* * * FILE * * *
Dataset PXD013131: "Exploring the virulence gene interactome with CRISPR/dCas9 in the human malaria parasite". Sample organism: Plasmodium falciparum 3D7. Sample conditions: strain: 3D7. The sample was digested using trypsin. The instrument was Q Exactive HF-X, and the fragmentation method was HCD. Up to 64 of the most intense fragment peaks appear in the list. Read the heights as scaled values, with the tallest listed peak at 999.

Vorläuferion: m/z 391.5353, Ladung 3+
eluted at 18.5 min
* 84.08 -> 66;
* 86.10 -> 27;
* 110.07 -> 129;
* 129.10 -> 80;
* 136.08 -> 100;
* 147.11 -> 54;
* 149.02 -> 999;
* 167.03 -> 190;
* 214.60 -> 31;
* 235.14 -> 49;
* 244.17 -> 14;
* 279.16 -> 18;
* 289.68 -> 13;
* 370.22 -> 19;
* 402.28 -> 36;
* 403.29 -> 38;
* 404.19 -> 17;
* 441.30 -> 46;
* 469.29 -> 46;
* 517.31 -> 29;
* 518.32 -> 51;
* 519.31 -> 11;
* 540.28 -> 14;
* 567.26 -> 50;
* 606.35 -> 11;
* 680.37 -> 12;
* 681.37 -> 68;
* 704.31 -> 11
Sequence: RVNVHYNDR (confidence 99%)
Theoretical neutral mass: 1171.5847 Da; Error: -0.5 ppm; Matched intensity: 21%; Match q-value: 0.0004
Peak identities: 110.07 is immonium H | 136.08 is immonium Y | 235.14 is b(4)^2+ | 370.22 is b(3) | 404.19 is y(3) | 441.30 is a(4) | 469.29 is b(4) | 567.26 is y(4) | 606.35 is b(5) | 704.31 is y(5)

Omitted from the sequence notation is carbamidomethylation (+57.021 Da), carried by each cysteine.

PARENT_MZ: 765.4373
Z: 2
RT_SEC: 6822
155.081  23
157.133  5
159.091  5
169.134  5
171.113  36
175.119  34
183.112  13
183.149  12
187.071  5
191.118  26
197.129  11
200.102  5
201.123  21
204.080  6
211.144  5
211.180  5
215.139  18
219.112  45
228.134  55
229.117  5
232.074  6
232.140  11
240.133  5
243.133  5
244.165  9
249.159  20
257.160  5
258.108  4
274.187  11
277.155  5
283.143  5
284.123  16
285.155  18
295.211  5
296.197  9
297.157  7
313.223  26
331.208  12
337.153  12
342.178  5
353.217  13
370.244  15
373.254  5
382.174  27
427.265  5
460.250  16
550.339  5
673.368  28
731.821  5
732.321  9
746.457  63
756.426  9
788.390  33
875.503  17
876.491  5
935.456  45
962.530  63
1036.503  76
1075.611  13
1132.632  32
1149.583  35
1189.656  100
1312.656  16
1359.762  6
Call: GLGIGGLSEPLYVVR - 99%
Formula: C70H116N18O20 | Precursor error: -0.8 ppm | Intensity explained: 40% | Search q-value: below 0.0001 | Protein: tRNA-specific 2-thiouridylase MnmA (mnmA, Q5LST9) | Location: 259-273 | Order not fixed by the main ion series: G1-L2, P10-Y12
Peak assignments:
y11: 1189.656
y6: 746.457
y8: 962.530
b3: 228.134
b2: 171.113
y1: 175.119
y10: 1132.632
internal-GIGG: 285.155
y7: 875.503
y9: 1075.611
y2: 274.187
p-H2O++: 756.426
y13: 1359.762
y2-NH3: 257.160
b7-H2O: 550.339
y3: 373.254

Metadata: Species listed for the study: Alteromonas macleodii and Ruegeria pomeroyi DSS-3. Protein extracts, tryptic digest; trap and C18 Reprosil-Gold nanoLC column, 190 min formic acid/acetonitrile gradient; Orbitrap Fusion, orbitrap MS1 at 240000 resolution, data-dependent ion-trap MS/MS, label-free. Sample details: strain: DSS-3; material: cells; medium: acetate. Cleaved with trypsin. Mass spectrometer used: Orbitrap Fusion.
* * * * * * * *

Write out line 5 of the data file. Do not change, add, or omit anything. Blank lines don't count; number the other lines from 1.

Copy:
* 86.10 -> 27;